Object: Spur

I-0008b scan

I-0008b
Spur
Mexican
Mexico
Date: Unknown, likely 20th century
Materials: Metal

Spur-Diagram

Photo via: Royal Spurs

Spurs are traditionally u-shaped, pointed devices secured around the back of a rider’s heel and used to urge on a horse. They are made of metal and have several different components. The u-shaped portion is referred to as a heel band (or yoke), the shank (or neck), and the rowel. The heel bang should fit snugly around the back of one’s boot to insure accuracy when using the spurs. The portion that sticks out from the back of the heel can be referred to as the shank and is usually fairly straight. It is used primarily to help the rider’s spur reach the sides of the horse to give commands. The rowel is a circular, and sometimes pointed, spinning disc attached to the end of the shank. Rowels are used to make contact with the sides of the horse, allowing the rider to give commands. Rowels were designed to make the end of the spur safer for the horse than shanks without rowels.

The spur, originally of European origin, made its way to Texas with the birth of the vaquero; these individuals have been part of Texas history since its beginning. Their name is the literal translation of the Spanish word for cow, and they were so named for their handling of cattle and horses. Their influence gave birth to their American counterparts, the cowboy. Cattle ranching had spread from Mexico to the southwestern United States by the 1700s; by this point vaqueros had perfected the arts of roping using braided rawhide reatas, branding, and riding. Cattle ranching was a small portion of the Texas economy until after the Civil War. It was then, when the northern demand for beef was so high, that many Texans began taking part in the industry.

Cattle Drive Trails

Photo via: Equitrekking.com

During the fall, vaqueros would round up their herd(s), brand owner-less cattle with no previous ownership markings, and watch over the herd through winter. By spring, the cattle that were ready for market were driven to the nearest railroad town and bought by eastern buyers. As the frontier extended west, the United States grew rapidly in population; as a result, cattle herding grounds were cut in half with the expansion of railroads and the US Government selling lands to private buyers. Because of this, the cattle industry was rapidly on the decline by the late 1800s. Cowboys are still around today, but with corporations mass-producing meat, their lands and our dependence on them is much smaller. [Jordan Kinnally, edited by Kathryn S. McCloud]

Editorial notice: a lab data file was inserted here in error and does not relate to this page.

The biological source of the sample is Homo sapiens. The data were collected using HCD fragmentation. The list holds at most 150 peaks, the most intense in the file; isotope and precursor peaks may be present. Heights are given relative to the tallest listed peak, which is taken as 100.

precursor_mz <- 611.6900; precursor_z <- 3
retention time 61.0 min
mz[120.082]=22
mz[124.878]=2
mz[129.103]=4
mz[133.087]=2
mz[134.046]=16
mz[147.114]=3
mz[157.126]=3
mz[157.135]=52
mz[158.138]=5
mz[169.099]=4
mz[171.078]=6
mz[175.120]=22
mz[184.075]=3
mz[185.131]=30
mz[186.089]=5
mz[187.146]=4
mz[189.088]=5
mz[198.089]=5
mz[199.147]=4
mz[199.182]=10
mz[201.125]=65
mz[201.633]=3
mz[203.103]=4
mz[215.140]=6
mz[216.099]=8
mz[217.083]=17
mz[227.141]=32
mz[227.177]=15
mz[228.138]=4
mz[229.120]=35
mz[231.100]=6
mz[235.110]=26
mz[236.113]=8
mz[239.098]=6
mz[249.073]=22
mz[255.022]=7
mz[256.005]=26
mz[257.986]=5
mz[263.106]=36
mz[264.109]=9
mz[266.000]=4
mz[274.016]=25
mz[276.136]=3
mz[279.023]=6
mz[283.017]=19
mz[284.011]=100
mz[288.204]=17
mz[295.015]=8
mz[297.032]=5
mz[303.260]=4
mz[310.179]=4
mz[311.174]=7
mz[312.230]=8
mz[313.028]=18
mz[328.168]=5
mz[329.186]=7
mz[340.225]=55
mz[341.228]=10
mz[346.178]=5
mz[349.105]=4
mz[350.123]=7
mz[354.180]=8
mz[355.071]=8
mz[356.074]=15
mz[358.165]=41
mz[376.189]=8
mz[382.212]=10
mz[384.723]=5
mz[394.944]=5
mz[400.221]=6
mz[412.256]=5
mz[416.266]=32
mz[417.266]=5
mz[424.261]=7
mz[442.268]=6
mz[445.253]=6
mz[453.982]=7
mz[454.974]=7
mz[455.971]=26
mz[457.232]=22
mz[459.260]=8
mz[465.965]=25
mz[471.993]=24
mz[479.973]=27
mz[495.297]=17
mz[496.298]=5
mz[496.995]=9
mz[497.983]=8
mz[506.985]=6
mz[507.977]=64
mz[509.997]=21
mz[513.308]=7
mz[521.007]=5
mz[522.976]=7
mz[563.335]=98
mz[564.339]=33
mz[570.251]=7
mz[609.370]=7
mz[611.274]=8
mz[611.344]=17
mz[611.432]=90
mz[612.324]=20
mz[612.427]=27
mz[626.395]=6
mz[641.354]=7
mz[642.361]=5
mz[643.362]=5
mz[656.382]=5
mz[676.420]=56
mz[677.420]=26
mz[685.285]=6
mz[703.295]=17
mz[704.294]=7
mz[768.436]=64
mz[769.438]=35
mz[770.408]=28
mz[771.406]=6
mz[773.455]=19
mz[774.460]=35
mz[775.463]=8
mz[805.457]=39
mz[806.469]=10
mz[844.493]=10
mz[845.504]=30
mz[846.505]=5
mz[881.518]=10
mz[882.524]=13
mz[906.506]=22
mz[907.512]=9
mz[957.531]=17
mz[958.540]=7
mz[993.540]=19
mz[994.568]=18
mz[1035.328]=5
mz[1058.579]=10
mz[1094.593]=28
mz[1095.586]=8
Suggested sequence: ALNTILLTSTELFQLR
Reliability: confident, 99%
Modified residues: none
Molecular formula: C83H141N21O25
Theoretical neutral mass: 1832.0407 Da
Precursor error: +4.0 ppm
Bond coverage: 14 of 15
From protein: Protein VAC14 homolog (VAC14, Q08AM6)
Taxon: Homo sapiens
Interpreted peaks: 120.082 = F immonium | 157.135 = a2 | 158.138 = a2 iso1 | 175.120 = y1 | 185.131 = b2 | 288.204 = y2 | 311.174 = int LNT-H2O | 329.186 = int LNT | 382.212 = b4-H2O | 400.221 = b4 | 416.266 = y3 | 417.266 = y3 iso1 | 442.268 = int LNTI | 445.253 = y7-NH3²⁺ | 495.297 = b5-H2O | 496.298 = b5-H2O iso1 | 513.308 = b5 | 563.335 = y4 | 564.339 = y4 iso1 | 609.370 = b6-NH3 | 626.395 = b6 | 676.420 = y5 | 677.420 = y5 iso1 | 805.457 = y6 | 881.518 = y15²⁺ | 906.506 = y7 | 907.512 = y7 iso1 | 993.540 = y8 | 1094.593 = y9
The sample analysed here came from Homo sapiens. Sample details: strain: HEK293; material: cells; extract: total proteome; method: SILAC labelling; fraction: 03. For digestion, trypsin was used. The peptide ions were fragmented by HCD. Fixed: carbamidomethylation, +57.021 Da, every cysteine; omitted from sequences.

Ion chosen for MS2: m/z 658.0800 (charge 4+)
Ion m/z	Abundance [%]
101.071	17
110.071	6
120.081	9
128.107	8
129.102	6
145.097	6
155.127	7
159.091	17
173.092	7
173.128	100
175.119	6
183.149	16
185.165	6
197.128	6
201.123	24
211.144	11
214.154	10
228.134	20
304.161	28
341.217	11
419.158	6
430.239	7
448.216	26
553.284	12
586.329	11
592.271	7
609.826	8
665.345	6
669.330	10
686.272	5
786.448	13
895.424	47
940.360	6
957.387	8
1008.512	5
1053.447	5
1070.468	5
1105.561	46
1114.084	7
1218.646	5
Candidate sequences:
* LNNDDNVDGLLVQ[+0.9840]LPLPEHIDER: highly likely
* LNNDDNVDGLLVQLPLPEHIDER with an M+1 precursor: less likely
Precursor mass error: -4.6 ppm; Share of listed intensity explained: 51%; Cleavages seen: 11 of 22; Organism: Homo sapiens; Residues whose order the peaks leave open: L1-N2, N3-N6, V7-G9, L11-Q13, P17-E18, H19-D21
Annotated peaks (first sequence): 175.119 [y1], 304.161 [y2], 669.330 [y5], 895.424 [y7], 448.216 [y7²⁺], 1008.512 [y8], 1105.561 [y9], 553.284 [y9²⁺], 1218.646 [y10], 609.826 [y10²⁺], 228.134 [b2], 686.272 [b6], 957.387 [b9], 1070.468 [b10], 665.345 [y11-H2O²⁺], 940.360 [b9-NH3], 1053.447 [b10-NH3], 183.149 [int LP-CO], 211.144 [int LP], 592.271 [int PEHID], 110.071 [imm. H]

The following video discusses the history and life of today’s vaqueros.

Additional Resources:

Jones, Terry L. “Civil War Texas.” Louisiana History: The Journal of the Louisiana Historical Association 42.1 (2001): 115-16.

Kauffman, J. B., W. C. Kreuger, and M. Vavra. “Effects of Late Season Cattle Grazing on Riparian Plant Communities.” Journal of Range Management 36.6 (1983): 685-91.

Lacy, Charles De Lacy. The History of the Spur. [London]: Connoisseur (Otto), 1911. Digital Public Library of America. Web. 19 Apr. 2013.

Livingston, Phil. “The History of the Vaquero.” American Cowboy. Cruz Bay Publishing, Inc., 2013.

Schencks, Tao. “The Parts of a Cowboy Spur.” Ezine Articles. N.p., 27 May 2008.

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